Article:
Protection of Conscience Project
Protection of Conscience Project
Service, not Servitude

Service, not Servitude

Liberty of conscience is critical for individual doctors

"Lies at the very heart of our integrity"

13 June, 2011
Reproduced with permission

Dan Wooding*

"To sacrifice conscience and be concerned only with service provision is to destroy the heart and soul of medicine."

'Liberty of conscience is critical for individual doctors as it lies at the very heart of our integrity,' says founder of Medicine with Morality

He was speaking at unique 'Spirituality and Medicine' conference.

Brisbane, Australia. Dr. Lachlan Dunjey, founder of Medicine with Morality, an Australian group, told a gathering of 220 Christian doctors and medical professionals that doctors should not be compelled to take part in a procedure they do not agree with for moral reasons.

"Liberty of conscience is critical for individual doctors as it lies at the very heart of our integrity," he said. "It is conscience that must compel doctors to refuse to participate in treatments they believe to be un-ethical.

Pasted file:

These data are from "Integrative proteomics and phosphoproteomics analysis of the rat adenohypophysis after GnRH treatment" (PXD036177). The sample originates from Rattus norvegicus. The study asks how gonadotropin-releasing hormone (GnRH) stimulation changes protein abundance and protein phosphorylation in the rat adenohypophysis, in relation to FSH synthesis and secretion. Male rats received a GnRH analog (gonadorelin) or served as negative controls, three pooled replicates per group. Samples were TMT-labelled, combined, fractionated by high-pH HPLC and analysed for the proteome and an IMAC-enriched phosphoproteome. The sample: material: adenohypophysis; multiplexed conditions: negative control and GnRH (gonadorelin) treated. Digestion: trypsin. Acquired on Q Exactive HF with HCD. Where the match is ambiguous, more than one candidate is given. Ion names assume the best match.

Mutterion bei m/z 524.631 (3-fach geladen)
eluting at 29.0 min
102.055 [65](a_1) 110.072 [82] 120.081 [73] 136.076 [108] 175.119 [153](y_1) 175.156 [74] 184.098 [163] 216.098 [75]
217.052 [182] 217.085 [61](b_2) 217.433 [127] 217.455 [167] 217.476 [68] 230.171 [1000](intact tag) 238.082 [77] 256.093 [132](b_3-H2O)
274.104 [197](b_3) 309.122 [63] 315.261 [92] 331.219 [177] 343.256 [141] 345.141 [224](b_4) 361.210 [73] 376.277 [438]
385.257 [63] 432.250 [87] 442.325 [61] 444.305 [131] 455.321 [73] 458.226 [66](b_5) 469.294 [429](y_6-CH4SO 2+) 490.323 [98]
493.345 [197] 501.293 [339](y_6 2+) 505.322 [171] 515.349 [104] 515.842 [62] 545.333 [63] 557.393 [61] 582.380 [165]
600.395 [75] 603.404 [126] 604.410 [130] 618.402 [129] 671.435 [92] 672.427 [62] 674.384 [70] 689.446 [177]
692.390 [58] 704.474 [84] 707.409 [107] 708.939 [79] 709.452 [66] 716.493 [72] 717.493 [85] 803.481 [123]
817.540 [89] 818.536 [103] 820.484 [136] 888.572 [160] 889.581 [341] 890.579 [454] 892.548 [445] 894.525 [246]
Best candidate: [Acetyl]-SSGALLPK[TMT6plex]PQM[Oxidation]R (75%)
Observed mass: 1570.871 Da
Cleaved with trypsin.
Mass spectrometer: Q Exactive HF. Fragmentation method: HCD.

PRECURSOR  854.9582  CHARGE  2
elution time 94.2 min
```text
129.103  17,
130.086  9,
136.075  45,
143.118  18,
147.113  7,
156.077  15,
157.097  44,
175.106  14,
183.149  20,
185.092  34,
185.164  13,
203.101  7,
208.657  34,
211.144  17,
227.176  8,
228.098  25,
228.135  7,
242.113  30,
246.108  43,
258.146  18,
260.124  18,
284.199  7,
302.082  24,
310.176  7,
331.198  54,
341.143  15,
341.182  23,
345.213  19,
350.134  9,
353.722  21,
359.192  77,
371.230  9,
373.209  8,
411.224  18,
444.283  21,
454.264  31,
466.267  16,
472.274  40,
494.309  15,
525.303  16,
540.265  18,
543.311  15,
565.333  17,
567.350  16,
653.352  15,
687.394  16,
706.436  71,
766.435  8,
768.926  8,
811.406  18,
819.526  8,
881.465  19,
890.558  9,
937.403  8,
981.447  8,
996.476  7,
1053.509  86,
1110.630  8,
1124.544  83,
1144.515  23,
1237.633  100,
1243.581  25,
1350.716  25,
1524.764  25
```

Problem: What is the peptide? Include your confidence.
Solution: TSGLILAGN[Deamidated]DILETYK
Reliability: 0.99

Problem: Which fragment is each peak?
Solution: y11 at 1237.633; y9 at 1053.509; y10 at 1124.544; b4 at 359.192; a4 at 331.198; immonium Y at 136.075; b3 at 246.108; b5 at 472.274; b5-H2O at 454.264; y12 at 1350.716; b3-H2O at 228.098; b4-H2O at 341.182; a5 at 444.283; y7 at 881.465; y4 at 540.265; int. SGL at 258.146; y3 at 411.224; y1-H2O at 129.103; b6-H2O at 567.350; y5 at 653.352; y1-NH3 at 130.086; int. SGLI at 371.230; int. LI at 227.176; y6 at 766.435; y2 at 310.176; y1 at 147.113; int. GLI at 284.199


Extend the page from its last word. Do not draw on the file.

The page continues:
"It is not enough for doctors to simply be providers of medical services on demand from consumers or third parties, providing all that is legal whether or not it is consistent with their ethical base. To sacrifice conscience and be concerned only with service provision is to destroy the heart and soul of medicine."

Dr. Dunjey from Perth, Western Australia, was speaking at the 8th Annual Christian Medical Conference in Brisbane, Australia, that took place June 11-12, 2011.

The conference mainly looked at cases of "miracles" with data provided by the speakers, but this conference there were also several speakers who looked at the wider side of ethics in medicine.

Dr. Dunjey, who is also founder of the Liberty of Conscience Declaration, commented on the Section 8 provision of the 2008 Victorian (Australia) abortion bill that compels doctors to be complicit in the referral process and said, "Until it is reversed, the refusal of doctor's right of conscience has paved the way for compulsory participation in other unethical procedures such as physician assisted suicide.

"Infringement of conscience is a serious challenge facing modern medicine. Medical codes of conduct must never be subject to degradation by government. Governments may legislate to permit certain practices or procedures but governments must never force doctors to violate their conscience by compulsory engagement in such practices or procedures."

He quoted J. Scott Ries, MD as saying: "When legal code supersedes moral code, the slope of a culture's decline is steep and swift."

He reminded the audience of medical professionals that on the fiftieth anniversary of the Nuremberg medical trials in 1996 at a conference titled "Medicine and Conscience" doctors warned of the threatening separation of medicine from morality and that physicians must be above state-decreed strategies.